There has been a lot of talk about the Democratic Party defining itself, but the truth is that it has the opportunity to do that in the upcoming session of Congress — not with words, but with votes.
What is so wrong about the Democratic Party was illustrated once again by Sen. Joseph Biden at the confirmation hearings of Condi Rice for secretary of state. Biden, who loves to be on camera, made all sorts of criticism of Ms. Rice and then turned around and voted to confirm her. In other words, Biden wants it both ways. He wants to be seen as both a critic and a supporter of the Bush administration.
That was one of the principal defects in Sen. John Kerry's campaign. He voted for the war and then campaigned against it. That doesn't fly. Perhaps he learned something from the experience, because he joined Sen. Barbara Boxer in casting the only "no" votes on the committee. Naturally, Ms. Rice will have been confirmed by the time you read this, given the ratio between backbone and Jell-O in the U.S. Senate.
In fact, though, if any senator had serious concerns about Ms. Rice not having told the truth in the past or not having the competence for the job, he or she had a duty to vote against Rice. The Constitution did not create the Senate to be a rubber stamp of any president. On the contrary, it was created to provide a check and balance. Senators are under no obligation whatsoever to give the president the people he wants. Their obligation is to weed out any and all bad choices a president might make.
So here is what the Democrats in the House and Senate need to do if they want to save their party from extinction:
If they agree with the president on legislation or appointments, say so forthrightly. If they agree too often, they should consider switching to the Republican Party.
If they disagree, they should state that forthrightly and back it up with a "nay" vote. At the same time, they should propose a clear alternative.
That way, people will soon understand where the president stands, where the Republican Party stands and where the Democratic Party stands. Only then can people make a reasonable choice.
But for the sake of the country, cut out this mealy-mouthed, ambiguous, fence-straddling, on-the-one-hand-on-the-other-hand bull manure. Talk straight. Take a stand. Live with the consequences. Every voter in America is entitled to know, without any reservations, where his or her elected leaders stand on each and every issue that comes before them.
Unfortunately, getting a straight answer from a politician is about as hard as doing dental work on a wide-awake tiger. What that tells us, of course, is that politicians are more interested in re-election than in honestly performing their duties.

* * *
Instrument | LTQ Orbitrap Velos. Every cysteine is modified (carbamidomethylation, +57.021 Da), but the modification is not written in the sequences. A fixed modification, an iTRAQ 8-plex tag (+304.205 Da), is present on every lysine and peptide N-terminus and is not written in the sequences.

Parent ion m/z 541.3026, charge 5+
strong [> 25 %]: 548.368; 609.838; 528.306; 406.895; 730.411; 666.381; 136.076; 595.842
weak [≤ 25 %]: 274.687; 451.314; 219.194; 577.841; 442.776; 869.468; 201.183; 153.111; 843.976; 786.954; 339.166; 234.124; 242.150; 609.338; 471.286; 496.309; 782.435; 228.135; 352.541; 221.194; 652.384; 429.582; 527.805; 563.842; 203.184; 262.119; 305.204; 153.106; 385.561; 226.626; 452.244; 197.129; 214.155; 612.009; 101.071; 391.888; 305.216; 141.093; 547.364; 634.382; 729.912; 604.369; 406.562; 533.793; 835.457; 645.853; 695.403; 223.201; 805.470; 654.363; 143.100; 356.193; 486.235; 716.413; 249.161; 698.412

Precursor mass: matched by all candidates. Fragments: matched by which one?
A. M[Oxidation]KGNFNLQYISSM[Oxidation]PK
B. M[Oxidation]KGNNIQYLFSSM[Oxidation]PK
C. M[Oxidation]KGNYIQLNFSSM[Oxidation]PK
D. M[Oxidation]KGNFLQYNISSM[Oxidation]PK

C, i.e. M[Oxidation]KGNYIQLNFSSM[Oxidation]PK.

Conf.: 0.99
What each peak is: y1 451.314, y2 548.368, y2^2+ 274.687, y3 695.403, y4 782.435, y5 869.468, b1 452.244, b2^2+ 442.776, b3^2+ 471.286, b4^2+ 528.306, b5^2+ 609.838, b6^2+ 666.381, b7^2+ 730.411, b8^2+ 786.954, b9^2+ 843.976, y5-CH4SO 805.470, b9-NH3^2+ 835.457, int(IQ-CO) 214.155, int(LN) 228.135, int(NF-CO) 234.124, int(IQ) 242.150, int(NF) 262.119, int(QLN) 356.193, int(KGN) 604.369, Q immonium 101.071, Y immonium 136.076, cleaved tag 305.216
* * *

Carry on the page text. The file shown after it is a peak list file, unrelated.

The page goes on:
Another point to keep in mind is that in a republican form of government, an elected official is not supposed to take continuous public-opinion polls and exactly reflect the majority's opinions. No, he or she is supposed to investigate, accumulate the facts and then exercise his or her own judgment. If, at the next election, the people disagree with the judgments, they can replace the official. But that official is supposed to be a leader, not a parrot reflecting whatever the ever-shifting public opinion back home says.
Try this: Buy a red felt-tip pen. The next time your representative or senator sends you a mealy-mouthed letter that says nothing, scrawl on it with the red felt-tip pen: "This is a load of manure. I expect a straight answer from you." And then send it back.
Remember, you are paying these nabobs more money than most Americans will ever see in a year's worth of paychecks. You have a right to demand that they deal honestly with you and tell you, without equivocation, where they stand on any issue you are interested in. Don't take "maybe" for an answer.
January 22, 2005
Charley Reese [send him mail] has been a journalist for 49 years, reporting on everything from sports to politics. From 1969—71, he worked as a campaign staffer for gubernatorial, senatorial and congressional races in several states. He was an editor, assistant to the publisher, and columnist for the Orlando Sentinel from 1971 to 2001. He now writes a syndicated column which is carried on LewRockwell.com. Reese served two years active duty in the U.S. Army as a tank gunner. Write to Charley Reese at P.O. Box 2446, Orlando, FL 32802.
© 2005 by King Features Syndicate, Inc.